Liam Gillick, Kinetic Energy of Rigid Bodies

22 April - 6 June 2021

Kunst-Station Sankt Peter, Cologne


Liam Gillick

Liam Gillick, Kinetic Energy of Rigid Bodies, 2021, matte black vinyl on wall, photo: Christopher Clem Franken.
In his large-format wall graphic “Kinetic Energy of Rigid Bodies” for the Sankt Peter Cologne art station, Liam Gillick brings abstract thinking and figurative representation, pain and rationality together.
Over the past twenty years, the British artist, who is known for both his minimalist works and his critical-reflective “dematerialized” working methods as a writer and critic, has compiled an extensive archive of medieval prints, which he uses as large vinyl graphics for comments Consumption and production conditions supplemented.
In the Sankt Peter art station, Gillick shows the motif of the wound man, known from medical-surgical manuscripts and prints of the late Middle Ages. At exactly the point where Peter Paul Rubens' “Crucifixion Petri” usually shows the most agonizing moment of martyrdom, Gillick's Wound Man ponders with a stoic expression on the basis of a formula of classical mechanics about the kinetic energy of rigid bodies. The sitter shows his gruesome injuries caused by numerous knives, spears and other tools and weapons on his naked body, although his face is marked by a strange expression of indifference. “I like the combination of ecstatic suffering and practical use. That strange long period of human history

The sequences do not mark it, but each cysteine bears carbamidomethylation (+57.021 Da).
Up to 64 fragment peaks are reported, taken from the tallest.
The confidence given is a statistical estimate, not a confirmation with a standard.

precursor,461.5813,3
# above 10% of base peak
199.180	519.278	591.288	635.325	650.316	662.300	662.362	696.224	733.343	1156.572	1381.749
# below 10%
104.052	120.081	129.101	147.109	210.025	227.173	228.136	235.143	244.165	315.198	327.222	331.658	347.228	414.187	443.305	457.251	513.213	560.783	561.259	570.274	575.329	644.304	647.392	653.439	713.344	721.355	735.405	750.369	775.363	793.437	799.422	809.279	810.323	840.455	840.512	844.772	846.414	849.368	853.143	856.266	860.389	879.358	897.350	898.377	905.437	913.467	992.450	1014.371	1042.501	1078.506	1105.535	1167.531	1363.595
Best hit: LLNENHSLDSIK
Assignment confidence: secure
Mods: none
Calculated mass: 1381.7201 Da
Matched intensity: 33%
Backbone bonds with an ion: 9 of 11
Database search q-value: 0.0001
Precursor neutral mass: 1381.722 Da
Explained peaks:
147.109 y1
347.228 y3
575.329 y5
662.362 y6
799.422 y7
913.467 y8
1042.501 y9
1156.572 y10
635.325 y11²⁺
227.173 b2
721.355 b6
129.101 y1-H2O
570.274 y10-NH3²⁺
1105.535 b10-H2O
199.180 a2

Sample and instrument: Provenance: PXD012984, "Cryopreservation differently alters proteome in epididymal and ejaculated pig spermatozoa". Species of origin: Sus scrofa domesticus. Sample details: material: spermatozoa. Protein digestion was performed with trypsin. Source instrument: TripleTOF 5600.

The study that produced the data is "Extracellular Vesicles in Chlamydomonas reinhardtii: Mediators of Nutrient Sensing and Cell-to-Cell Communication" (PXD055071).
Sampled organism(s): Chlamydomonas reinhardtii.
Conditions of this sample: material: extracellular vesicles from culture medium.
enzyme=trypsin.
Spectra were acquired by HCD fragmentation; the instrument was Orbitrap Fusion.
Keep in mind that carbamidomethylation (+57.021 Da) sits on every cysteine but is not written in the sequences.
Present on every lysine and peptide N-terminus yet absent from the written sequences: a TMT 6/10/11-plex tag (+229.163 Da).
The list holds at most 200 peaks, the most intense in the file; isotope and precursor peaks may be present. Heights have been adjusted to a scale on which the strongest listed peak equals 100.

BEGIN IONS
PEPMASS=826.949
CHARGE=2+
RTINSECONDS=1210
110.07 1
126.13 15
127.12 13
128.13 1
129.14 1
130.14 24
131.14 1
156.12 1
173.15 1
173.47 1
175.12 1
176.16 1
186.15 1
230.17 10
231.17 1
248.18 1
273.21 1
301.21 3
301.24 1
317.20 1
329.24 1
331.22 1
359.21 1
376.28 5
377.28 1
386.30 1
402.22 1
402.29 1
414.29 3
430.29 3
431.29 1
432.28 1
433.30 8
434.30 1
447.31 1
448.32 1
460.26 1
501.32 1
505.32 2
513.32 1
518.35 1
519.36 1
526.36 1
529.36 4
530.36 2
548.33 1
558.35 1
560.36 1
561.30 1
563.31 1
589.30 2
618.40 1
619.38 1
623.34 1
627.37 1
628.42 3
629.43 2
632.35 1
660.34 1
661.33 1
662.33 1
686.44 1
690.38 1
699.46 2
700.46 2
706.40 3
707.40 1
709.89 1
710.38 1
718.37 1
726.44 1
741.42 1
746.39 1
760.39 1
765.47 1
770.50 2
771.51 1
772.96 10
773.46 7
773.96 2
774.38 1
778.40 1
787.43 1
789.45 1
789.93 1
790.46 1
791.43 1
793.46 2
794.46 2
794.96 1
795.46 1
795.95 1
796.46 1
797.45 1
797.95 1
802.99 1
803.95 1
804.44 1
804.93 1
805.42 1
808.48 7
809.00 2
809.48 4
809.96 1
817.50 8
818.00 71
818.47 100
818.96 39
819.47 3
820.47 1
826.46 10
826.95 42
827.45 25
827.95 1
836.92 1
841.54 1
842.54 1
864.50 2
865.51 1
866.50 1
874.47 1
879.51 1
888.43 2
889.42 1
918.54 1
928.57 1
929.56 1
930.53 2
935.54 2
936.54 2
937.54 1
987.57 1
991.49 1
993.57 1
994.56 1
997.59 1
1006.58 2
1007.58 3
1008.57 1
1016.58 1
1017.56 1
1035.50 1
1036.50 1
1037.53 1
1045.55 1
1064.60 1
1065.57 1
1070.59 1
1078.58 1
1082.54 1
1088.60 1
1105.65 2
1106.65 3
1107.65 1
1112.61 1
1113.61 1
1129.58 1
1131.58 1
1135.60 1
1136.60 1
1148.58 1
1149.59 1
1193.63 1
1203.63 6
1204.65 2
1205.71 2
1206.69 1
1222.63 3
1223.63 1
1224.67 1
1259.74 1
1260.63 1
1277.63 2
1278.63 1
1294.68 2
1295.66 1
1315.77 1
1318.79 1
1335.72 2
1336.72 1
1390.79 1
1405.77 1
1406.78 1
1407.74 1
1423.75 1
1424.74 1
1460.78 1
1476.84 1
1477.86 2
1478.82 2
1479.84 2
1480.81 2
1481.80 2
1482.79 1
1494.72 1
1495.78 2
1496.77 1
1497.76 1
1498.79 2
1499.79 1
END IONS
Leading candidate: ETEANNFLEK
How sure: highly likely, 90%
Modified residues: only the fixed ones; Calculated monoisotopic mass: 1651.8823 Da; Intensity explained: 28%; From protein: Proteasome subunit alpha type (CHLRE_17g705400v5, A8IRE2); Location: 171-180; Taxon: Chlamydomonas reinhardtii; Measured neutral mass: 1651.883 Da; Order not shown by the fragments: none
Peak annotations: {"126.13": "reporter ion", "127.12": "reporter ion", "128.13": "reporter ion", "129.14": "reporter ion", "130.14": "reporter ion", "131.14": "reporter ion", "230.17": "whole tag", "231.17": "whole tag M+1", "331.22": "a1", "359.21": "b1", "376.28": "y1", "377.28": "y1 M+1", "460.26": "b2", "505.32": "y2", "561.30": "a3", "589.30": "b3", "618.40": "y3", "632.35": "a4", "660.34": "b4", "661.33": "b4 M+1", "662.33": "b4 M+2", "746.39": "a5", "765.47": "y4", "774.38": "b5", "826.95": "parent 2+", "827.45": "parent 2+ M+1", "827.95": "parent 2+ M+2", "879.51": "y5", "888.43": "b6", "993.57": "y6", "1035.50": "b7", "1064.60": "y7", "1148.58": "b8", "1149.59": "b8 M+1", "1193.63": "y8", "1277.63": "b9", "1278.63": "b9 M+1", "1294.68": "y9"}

“Kinetic Energy of Rigid Bodies” is a game with the opposites of modes of representation, expectations and thought patterns in science, religion and art. Gillick's contribution is the third position in the exhibition series “Replace Rubens”, in which artists such as Gerhard Richter and Walid Raad re-use the south east wall during the restoration phase, on which Peter Paul Rubens' Crucifixion Petri (1638–1640) normally hangs. 
Invited by Anne Mager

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